On the Internet, you may never need most of the available options, because cURL defaults to HTTP, the most widely popular transfer protocol. The sole exception may be --location (-l), which directs HTTP- or HTTPS-based operations to follow a redirection when a URL has moved. cURL also has a --location-trusted option, which will send the name and password to a new URL, but it should not be used unless you know that it can be trusted.

SSH/SSL also has one or two options, the most useful of which is probably --pubkey KEY, which gives the path to your public encryption key. At times, the --ssl option is useful, allowing a command to continue with a less secure protocol when SSH is not supported.

However, the transfer protocol to watch most closely is FTP – and not just because it is aging and not as secure as SSH or HTTPS. If you are using FTP, my advice is to refer to the man page constantly. Often, FTP will be an exception to an option or behave somewhat differently than other protocols. If you must use FTP, then include the option --ftp-pasv, which runs the protocol in its securest mode – but remember that security is relative.

A Final Caution

You can learn cURL's basics in 20 minutes. However, as the command structure balloons, take extra time to check the syntax, especially when multiple files or operations are included in a single command.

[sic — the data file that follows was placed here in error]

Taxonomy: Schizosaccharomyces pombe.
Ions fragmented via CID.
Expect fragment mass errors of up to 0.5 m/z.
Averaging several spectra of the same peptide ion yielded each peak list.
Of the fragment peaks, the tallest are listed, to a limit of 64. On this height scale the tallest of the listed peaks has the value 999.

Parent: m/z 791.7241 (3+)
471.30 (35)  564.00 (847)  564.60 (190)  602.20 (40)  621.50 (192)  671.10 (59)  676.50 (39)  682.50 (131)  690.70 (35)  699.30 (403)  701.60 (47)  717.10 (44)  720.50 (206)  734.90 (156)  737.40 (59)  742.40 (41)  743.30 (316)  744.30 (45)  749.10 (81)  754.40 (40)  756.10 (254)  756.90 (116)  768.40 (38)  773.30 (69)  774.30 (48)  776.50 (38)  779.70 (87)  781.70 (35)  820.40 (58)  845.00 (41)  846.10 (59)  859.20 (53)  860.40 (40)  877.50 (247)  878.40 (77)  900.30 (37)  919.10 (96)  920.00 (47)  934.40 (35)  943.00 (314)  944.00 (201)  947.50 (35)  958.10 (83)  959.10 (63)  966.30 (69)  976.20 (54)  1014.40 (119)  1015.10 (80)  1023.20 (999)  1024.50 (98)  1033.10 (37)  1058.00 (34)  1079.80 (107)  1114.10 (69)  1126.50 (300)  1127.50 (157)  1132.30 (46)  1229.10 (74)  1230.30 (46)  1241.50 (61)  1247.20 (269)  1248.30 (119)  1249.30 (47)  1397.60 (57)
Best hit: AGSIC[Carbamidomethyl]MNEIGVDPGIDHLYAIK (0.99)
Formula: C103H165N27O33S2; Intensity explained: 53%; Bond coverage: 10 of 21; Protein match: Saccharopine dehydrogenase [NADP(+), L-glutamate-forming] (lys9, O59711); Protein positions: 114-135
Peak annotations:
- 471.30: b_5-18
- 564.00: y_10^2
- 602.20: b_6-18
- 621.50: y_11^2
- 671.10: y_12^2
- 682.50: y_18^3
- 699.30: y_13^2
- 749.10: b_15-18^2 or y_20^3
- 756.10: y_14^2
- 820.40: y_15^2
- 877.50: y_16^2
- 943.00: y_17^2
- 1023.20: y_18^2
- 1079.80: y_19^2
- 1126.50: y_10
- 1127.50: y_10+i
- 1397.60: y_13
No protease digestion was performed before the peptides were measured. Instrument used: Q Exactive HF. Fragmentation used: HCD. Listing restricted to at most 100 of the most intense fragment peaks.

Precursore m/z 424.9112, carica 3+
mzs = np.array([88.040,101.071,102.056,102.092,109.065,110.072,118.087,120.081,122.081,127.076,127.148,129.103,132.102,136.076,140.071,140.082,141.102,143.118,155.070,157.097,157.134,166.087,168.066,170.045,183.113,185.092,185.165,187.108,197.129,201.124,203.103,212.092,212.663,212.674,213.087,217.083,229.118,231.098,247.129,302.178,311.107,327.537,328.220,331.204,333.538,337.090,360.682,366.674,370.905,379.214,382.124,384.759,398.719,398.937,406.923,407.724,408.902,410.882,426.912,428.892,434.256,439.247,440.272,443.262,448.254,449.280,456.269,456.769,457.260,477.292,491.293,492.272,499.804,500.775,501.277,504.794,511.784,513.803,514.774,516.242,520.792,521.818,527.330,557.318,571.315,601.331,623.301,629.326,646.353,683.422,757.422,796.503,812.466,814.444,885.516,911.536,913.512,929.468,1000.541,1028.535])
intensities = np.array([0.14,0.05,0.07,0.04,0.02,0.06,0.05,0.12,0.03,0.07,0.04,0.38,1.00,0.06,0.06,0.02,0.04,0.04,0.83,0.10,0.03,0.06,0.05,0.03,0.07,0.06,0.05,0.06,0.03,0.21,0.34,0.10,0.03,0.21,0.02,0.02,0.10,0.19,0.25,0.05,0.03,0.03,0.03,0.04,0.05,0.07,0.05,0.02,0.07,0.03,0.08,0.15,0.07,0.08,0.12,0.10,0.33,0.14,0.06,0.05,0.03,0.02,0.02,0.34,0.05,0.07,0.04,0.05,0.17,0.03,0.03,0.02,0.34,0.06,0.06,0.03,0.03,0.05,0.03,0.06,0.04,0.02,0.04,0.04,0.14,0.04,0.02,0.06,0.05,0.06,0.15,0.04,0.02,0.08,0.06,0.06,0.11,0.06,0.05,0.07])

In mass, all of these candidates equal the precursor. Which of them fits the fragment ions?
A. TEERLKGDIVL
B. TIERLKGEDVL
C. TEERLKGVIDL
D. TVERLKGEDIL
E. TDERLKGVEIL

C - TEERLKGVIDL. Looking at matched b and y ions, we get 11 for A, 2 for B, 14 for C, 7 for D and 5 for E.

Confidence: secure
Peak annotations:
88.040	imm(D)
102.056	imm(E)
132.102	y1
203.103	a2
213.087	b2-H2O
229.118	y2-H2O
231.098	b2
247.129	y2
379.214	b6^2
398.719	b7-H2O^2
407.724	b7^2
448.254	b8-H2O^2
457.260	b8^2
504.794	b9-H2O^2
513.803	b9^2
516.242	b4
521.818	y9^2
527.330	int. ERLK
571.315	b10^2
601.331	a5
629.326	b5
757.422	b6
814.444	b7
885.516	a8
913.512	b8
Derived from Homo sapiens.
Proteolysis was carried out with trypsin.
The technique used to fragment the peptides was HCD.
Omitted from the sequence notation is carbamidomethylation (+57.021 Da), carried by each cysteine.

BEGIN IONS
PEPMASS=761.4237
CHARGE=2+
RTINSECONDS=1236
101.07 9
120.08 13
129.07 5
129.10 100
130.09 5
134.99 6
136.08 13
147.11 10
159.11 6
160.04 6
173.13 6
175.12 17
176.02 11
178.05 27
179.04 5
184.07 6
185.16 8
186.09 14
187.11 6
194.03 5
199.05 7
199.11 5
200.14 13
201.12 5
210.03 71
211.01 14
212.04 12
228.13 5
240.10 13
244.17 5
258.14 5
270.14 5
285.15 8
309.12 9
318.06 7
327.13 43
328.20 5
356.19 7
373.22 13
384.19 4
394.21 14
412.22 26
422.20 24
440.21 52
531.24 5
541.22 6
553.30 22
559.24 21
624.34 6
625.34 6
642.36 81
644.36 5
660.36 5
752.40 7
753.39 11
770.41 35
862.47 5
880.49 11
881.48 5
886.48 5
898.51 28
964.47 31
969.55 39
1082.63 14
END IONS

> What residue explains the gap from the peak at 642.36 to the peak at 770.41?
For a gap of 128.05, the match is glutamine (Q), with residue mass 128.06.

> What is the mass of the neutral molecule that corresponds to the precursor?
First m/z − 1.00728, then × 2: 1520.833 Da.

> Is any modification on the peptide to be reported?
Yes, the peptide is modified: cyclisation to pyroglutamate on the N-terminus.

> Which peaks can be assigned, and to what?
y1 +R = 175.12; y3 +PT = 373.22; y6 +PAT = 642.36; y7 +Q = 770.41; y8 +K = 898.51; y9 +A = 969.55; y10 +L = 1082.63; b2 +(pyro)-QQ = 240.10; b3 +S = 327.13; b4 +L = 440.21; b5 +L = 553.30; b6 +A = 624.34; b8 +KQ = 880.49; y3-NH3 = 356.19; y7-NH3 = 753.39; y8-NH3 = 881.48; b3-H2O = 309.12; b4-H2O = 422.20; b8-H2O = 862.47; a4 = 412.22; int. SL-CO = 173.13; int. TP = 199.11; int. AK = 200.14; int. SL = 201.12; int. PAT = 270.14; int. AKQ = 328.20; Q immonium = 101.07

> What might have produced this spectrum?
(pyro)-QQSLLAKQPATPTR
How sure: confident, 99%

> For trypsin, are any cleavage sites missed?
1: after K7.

The trouble is that cURL takes the last option used. This format, while logical, can lead to unexpected results. For example, when multiple files are listed, if you do not specify an option before each file name, a file will use whatever options the file listed before it used. In particular, this habit can easily cause a file to overwrite the files saved before it. Similarly, if you are not careful, the same format can result in cURL suddenly using a transfer protocol or behavior that you did not intend, possibly creating security and functional problems.

The best solutions are either to keep your uses of cURL simple or be as specific as possible, giving paths in full and checking the syntax before pressing the Enter key. Without one of these tactics, cURL can easily seize control and switch from a useful servant to a capricious master.